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On October 13th, nine members of the Chrisman Shakespeare Club met at the home of Nancy Harper. Harper, along with Trudi Brinkley were serving as hostesses for the meeting. Members had a choice of apple pie, cherry pie or lemon meringue for their treat.
Nancy Harper then led members in the Club Collect. There were no matters of new business, unfinished business or news from the special committees.
Front Street Market in Hume will be catering the Chrisman Luncheon this year. Members will cast their votes at the next meeting on what will be on the menu. For roll call, members were to read a line from a Shakespearean Sonnet.
Alice Lientz had the program for the meeting and chose the real history behind the nursery rhymes that we heard as children, read to our children or grandchildren or perhaps a child we were baby sitting.
The term “Lullaby” is a derivative from Jewish Folklore meaning ‘Lilith abi’, which when translated to English tongue, simply means ‘Lilith, go away’.
In this folklore, Lilith was a she-demon who was said to be Adam’s wife before Eve, so the term ‘lullaby’ was coined to protect children from her. However, history shows us that some lullabies meant to be soothing are in fact horrifying if you understand their origin and know how to read between the lines.
Examples of these lullabies include, ‘Ring Around the Rosie’, ‘Rock a bye baby’, ‘Jack and Jill’ and possibly the craziest, if true, ‘The Muffin Man’.
Let’s start with ‘Ring Around the Rosie’- Ring around the Rosie, pocket full of posies,-ashes, ashes, we all fall down. This nursery rhyme references ‘The Black Death’ in Europe, a bubonic plague pandemic that lasted from 1346 to 1352. The plague would appear as black sores on the bodies of the afflicted. People stuffed posies, a type of flower, into their pockets so they couldn’t smell the dead bodies that were piled everywhere. The ashes fell after they burned the bodies to prevent the spread of infection. Although not everyone ‘fell down’, The Black Death wiped out a significant twenty percent of the worlds population.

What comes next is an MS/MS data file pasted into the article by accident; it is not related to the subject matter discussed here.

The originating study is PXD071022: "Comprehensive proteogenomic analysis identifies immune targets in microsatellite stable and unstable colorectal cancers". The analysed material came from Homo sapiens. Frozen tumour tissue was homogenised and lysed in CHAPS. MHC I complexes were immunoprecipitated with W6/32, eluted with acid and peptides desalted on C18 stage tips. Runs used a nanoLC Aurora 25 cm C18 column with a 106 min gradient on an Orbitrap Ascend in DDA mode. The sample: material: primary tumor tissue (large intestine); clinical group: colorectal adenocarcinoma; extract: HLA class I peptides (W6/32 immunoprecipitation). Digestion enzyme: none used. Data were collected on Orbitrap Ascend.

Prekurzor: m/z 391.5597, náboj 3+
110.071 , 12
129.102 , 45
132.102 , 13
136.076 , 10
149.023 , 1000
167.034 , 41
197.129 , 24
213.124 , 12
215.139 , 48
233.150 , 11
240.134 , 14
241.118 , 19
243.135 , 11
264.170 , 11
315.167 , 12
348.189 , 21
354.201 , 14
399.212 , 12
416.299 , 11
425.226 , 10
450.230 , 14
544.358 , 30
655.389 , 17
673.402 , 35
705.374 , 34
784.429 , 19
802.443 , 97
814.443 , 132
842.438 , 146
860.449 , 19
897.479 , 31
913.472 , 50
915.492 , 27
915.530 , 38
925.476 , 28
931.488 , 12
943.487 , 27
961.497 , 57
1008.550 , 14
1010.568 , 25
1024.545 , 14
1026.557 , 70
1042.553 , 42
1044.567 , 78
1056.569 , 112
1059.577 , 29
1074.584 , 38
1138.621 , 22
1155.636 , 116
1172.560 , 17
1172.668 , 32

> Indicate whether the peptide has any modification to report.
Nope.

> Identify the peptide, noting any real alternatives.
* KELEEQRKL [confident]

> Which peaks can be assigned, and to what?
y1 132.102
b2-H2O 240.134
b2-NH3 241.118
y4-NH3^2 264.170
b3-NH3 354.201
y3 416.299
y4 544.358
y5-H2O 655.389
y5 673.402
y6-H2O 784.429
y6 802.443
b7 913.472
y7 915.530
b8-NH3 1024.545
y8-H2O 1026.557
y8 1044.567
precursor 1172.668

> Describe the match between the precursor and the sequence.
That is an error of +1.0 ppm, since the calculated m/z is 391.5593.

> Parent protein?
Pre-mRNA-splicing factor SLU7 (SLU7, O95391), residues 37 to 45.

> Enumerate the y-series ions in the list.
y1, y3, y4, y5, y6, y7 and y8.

Rock a bye baby- Rock a bye baby, on the tree top, when the wind blows, the cradle will rock, when the bough breaks, the cradle will fall, and down will come baby, cradle and all. If you listen to the words of the version we know today, you can easily assume it depicts a horrific setting for a child.
One popular story is that the child in the rhyme is the son of James VII, who some believed was smuggled into the birthing chamber in order to give James a Catholic heir. The wind is thought to refer to James’s family members coming in to over throw the child, and the cradle is a reference to the Royal House.
When the original was first printed, it has a footnote that read, ‘This may serve as a warning to the proud and ambitious, who climb so high that they generally fall at last’. Some interpret this as a threat, but others see it as plain mockery.
Jack and Jill- Jack and Jill went up the hill, to fetch a pail of water, Jack fell down and broke his crown, and Jill came tumbling after. People often question the validity of this nursery rhyme since water is typically found at the bottom of a hill instead of the top.